As seniors graduate, leadership passes on

Anna Jensen, Opinion Editor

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Being a leader requires someone to be bigger than themselves. When choosing leaders for clubs, athletics and activities, sponsors usually allow students to vote for their leaders, following a democratic format.

“We give every student in NHS the opportunity to apply for a leadership role,” said NHS sponsor Jeff Barry. “Juniors vote for the leaders at the first meeting. [Lori Mitchell and I] leave it up to the students to pick the leaders because it is part of the NHS mission. We hope the students are engaged and we want them to take ownership and make decisions.”

Often, the students make the right decisions because they know their classmates better than the sponsor might.

“I was very honored that people felt comfortable with me mediating conversations between Mr. Barry, volunteer coordinators and other students,” said NHS president Isaac Longenecker.

Although leadership positions are highly coveted, they are a lot of work for students.

“Holding a leadership position automatically means more involvement,” said Barry. “I’ve modified the leadership roles before, but in these next few years I hope to increase hour participation per semester for the leaders.”

At the end of the seniors’ NHS career, they are allowed to induct a junior who has made the club for the following year.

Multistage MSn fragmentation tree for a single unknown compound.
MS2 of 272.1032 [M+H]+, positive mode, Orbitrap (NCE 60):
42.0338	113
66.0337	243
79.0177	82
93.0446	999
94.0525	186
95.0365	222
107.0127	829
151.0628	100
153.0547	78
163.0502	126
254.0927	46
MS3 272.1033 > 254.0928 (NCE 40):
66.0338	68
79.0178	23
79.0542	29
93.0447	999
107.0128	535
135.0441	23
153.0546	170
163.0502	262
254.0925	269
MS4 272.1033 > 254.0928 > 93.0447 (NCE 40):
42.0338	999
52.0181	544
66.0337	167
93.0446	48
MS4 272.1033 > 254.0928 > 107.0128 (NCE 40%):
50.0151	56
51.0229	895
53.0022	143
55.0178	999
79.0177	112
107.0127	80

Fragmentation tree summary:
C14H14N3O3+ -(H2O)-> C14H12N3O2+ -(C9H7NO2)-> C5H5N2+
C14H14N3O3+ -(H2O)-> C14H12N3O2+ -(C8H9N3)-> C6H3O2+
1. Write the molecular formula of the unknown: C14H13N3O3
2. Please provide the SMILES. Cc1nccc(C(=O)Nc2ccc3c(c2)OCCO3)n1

“The NHS induction is a celebration for seniors and juniors,” said Barry. “But it also acts as a farewell process for the seniors. Not only saying goodbye to NHS, but goodbye to the school also.”

Like NHS, Student Council also allows its leaders to be chosen by the student body.

“Everyone gets to vote for the officers, the four seniors that make up the executive board,” said sponsor Kevin Farrell. “We let the students vote because this is a club that is meant to be representative of the students. It’s what they want and who will be best for them.”

Each class, other than the freshmen, has a leadership position, but the Executive Board makes all the culminating decisions.

The Executive Board for Student Council is made up of four positions: president, vice president, treasurer and secretary. They work closely together and run meetings, make committees and communicate closely with the sponsors, according to Farrell.

“Being a leader in Student Council has helped me make a lot of big decisions,” said senior Morgan Lee, the vice president of Student Council. “Melissa [Obis] and I have to make almost all of the decisions for the projects and events we have at the school. We oversee the different events and [the] committees working on the events.”

Despite the longer hours and increased workload, being a leader in any situation is a valuable experience.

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As seniors graduate, leadership passes on